I have been homeschooling since our oldest started kindergarten 10 years ago. Last year, we added our fourth child into the mix. One of our biggest challenges has been to homeschool multiple ages at once. Here are a few ways we make it work:

Guest post by: Jennifer Self

Think Outside The Box. Literally.

I like to choose or adapt curriculum to fit with families rather than classrooms. Four years ago, we began using My Father’s World. It includes a variety of resources, living books and textbooks from different curriculum companies and compiles them into one easy-to-follow curriculum.

Bible, History, Science, Music and Art are all related to one another and follow a chronological pattern over a four year period. All children can use the same curriculum and go deeper into the subject matter according to their grade level and understanding.

After breakfast each morning, we sit down at the dining room table and go over the lesson together. This is my favorite part of our school day. We often get into discussions we never would have had if we weren’t gathered together in that setting.

We do stick to our box curriculum company, Bob Jones Press, for all of kindergarten and Language Arts and Math for the elementary grades. They provide an excellent, concept-based curriculum for those subjects.

Next year, my oldest is beginning high school, so she won’t be officially learning with us. I chose Notgrass World History for her so she can use the same concept and combine Bible, History and Literature. She will be supplementing with a fun and quirky book I discovered called Loving Grammar.

Establish Learning Stations and Rotate Them

Once we are finished with My Father’s World, everyone rotates through four different “stations”. All four students need time to work with me. Each of them need to practice piano, and each of them has some written work to accomplish. All of them need access to the computer at some point as well.

Establish Learning Stations and Rotate Them

The order in which we rotate depends on what activities must be done that day. I will send one child to the piano, one to the computer and one to do written work independently while I work with the fourth on whatever they need. When I am finished with that child, they move to another “station” and I find someone who is free and waiting on my help.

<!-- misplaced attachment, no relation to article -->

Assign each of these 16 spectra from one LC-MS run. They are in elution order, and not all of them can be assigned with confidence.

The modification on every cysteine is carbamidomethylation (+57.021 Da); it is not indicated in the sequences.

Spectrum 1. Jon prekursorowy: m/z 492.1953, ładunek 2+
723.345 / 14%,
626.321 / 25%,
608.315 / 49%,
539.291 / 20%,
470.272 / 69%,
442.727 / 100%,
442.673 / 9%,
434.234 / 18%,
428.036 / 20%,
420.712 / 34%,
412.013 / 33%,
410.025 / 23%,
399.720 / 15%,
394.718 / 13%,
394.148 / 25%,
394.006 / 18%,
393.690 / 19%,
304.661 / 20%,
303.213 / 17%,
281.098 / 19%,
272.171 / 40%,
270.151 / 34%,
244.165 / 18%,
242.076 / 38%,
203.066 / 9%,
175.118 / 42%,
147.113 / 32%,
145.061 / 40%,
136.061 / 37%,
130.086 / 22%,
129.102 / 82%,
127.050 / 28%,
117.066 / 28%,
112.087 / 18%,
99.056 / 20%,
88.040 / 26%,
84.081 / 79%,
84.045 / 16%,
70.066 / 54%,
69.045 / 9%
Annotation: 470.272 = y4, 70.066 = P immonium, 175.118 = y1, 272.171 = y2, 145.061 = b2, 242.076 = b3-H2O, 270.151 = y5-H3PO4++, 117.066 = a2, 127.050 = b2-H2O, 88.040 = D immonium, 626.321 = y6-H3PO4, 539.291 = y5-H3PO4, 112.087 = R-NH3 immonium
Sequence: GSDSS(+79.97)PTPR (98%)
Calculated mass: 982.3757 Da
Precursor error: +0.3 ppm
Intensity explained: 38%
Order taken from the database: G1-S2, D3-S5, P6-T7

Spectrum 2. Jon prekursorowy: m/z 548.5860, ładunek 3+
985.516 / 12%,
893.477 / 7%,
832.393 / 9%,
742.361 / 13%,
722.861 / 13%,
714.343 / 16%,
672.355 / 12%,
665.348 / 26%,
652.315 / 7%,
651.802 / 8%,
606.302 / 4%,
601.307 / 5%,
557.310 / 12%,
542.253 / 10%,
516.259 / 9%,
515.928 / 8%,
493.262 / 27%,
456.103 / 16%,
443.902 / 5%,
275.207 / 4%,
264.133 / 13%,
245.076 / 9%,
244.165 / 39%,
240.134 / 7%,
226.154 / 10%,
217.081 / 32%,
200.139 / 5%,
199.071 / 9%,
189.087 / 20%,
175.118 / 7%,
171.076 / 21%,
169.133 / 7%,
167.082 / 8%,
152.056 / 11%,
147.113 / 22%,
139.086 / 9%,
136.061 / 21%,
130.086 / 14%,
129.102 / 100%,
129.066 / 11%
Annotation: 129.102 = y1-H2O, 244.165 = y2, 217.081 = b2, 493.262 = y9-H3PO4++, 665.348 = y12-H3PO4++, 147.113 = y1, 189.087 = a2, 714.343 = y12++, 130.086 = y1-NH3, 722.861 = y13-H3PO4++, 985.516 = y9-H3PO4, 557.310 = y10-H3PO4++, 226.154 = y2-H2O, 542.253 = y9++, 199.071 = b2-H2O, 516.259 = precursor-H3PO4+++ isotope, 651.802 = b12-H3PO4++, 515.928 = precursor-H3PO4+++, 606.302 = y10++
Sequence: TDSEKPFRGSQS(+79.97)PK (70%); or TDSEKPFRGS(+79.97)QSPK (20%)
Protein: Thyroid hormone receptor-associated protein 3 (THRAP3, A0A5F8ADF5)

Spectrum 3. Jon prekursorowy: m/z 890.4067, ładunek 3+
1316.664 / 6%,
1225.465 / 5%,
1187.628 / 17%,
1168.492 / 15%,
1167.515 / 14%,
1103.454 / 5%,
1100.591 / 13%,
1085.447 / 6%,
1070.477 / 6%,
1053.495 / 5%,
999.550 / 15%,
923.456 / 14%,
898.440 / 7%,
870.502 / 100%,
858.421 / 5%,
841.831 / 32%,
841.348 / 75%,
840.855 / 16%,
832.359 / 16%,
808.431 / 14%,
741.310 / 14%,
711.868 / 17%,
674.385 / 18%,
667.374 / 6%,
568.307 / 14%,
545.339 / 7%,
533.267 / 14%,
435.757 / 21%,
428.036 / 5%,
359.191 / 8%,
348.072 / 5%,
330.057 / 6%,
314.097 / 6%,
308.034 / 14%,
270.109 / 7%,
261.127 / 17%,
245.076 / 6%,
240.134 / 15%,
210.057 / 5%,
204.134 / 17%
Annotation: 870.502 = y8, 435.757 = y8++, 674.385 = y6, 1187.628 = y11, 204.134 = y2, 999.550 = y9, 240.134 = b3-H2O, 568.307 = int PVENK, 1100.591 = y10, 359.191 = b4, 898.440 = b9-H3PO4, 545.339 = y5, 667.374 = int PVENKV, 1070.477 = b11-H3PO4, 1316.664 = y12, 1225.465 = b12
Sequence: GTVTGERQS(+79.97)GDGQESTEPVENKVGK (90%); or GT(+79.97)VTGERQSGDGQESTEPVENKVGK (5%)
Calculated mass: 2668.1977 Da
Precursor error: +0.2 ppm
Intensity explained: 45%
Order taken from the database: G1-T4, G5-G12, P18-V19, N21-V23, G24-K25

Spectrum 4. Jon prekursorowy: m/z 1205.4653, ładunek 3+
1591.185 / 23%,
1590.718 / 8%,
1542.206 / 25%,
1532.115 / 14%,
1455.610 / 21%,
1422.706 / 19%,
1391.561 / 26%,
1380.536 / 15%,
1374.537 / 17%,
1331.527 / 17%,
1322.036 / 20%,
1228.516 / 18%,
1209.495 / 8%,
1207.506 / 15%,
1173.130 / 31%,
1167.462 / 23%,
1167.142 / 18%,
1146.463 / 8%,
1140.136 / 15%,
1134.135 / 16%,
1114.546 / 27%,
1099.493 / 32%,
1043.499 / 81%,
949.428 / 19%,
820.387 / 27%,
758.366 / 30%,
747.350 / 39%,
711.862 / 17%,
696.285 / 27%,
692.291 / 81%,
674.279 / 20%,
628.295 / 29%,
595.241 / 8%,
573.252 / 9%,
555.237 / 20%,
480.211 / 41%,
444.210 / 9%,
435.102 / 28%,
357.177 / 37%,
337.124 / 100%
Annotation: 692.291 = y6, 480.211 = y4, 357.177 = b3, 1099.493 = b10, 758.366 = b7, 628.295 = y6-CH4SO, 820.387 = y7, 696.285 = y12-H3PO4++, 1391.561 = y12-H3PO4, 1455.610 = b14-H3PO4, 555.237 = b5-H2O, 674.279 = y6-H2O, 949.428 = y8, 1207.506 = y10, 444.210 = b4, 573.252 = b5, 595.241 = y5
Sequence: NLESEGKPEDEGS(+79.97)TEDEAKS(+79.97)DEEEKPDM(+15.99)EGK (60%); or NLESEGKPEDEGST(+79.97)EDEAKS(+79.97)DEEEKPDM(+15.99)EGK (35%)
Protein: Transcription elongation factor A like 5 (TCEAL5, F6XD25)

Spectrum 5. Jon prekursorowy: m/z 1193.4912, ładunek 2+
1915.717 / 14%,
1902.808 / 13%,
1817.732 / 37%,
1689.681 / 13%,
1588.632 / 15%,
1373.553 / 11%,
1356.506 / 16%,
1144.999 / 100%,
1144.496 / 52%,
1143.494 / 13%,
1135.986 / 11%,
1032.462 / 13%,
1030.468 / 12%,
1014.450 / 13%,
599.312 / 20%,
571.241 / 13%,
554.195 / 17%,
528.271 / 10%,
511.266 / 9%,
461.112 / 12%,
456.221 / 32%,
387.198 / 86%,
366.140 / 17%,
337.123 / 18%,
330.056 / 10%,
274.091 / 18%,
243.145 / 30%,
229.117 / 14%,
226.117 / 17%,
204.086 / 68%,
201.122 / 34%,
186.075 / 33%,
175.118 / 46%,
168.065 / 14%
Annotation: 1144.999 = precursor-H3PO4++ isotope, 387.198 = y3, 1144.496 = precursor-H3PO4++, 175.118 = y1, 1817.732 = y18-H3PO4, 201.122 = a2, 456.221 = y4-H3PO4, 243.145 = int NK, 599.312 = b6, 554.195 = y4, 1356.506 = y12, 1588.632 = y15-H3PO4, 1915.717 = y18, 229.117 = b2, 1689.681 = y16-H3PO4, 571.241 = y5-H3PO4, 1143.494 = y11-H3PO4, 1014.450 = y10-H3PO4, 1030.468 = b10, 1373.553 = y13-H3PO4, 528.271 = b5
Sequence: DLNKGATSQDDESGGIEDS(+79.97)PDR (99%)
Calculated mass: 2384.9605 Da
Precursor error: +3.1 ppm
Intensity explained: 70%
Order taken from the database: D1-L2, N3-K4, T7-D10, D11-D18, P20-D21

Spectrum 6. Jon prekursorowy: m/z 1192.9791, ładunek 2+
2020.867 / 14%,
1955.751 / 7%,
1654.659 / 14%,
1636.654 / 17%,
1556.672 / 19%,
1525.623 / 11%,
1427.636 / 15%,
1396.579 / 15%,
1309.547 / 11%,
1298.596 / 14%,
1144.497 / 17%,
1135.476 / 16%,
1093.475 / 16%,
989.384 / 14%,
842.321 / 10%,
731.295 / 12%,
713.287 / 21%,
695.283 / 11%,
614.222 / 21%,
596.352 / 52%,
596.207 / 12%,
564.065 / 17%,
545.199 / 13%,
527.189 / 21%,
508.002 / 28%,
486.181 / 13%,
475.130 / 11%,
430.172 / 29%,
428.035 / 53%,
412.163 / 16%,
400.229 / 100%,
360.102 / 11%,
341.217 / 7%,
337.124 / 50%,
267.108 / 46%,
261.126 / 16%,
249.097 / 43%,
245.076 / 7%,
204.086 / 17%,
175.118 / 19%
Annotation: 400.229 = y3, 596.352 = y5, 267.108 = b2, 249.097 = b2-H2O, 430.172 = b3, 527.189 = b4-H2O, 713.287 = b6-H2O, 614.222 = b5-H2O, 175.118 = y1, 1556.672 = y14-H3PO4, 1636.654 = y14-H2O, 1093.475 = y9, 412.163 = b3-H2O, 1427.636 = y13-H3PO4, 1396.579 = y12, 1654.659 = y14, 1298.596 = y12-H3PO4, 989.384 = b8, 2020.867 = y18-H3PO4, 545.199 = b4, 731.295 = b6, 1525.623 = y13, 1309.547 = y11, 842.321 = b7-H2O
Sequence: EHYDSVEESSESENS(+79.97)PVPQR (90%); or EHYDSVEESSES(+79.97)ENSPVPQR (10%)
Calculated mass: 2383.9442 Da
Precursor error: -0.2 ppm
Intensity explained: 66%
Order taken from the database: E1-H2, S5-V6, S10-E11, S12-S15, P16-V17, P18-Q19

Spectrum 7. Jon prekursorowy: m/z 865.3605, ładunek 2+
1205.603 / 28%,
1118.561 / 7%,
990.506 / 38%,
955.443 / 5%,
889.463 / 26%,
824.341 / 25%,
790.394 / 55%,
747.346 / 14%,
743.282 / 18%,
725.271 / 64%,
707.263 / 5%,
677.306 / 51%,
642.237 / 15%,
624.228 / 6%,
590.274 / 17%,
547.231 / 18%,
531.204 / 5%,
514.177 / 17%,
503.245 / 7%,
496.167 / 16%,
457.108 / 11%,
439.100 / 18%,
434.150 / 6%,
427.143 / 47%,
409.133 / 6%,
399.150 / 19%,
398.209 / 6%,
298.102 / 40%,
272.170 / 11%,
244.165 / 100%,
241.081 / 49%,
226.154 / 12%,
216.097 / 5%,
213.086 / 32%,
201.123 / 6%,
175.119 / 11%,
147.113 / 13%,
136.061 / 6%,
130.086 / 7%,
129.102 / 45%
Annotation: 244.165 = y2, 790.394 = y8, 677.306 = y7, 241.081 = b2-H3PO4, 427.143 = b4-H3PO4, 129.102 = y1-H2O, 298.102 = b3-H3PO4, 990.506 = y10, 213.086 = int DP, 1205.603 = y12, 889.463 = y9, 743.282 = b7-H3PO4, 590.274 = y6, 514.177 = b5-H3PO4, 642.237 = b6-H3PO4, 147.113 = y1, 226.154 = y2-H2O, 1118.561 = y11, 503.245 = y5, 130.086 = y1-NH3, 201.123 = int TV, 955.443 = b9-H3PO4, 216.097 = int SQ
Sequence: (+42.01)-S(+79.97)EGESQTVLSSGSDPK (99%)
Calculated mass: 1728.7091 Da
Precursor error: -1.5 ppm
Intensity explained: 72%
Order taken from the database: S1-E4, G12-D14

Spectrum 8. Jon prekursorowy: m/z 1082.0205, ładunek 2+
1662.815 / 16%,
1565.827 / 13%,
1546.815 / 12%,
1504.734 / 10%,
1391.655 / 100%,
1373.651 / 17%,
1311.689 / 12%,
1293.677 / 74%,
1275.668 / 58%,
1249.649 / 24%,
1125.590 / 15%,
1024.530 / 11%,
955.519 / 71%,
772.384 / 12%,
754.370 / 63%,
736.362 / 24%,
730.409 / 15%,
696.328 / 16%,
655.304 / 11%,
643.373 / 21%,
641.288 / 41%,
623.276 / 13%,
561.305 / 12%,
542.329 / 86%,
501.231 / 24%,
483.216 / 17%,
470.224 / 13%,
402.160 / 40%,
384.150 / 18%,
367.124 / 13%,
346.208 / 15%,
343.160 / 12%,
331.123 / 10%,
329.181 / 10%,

Simplify As Much As Possible

I simplify some subjects by using the computer, DVDs and other teachers. For example, I use Bob Jones’ spelling words, but we don’t do the workbooks. I bookmark the Spelling City website on my computer and let the 2nd  –  6th  graders do all their spelling that way. I type the words in for the younger ones, but I find it good practice for the older ones to type in their own words. They play games to practice the words and take their final test on the site. They just bring me the print out, already graded, for their folders.

We also simplified reading by doing away with reading workbooks as much as possible and just reading lots of real books. I also do not use a separate handwriting curriculum. I like to incorporate handwriting work into their other subjects so it doesn’t just feel like busywork.

Delegate What You Can

Our homeschool co-op has provided great enrichment classes for us over the years. I haven’t personally done art, physical education or drama with my kids for the four years we have participated in co-op. Next year, my daughter will be taking Physical Science and Spanish 1 for high school credit through the co-op and my 6th grader will be studying our state history as a full credit class.

Delegate-What-You-Can

Some technology works better than others for us. We used the Bob Jones DVD classes for Pre-Algebra last year. We found it too expensive for our budget to continue since we skipped a lot of the lessons that were quicker to do without the DVD instructor. She will be switching to Teaching Textbooks for her high school math.

We also tried Skrafty since my children love Minecraft. This completely automated their science for me, and the kids loved it. However, I felt I didn’t have a good grasp on what they had learned, and it doesn’t work as well for classes involving hands-on lab work.

Encourage Independent Learning and Teamwork

My goal for all my children is to make them into lifelong learners. Each year, students in our home school take on more of the learning responsibility themselves. Children 4th grade and above generally only come to me when they don’t understand something.

As we begin high school, I’m giving more of the decision making over to my daughter as to the classes she wants to take and how she wants to schedule her time. I become more of an overseer to make sure things are getting finished properly than an actual teacher.

I often have older children read to younger ones or help them with their work when I am busy. I tell each child to ask the person above them in age first, then work up the “ladder” to me if no one else can help.

Encourage Independent Learning and Teamwork


I find when I relax and focus on the big picture, learning takes care of itself. Every child plays a part, and learning happens all around me every day.

Don’t tell my kids, but the one doing most of the learning is me.

Jennifer L. Self is passionate about educating, working and living well at home. When she’s not dreaming up new business ideas or spending time with her family, she writes about simplifying and enriching life for the work at home, homeschooling mom on her blog.

 


How do you homeschool multiple children successfully?


 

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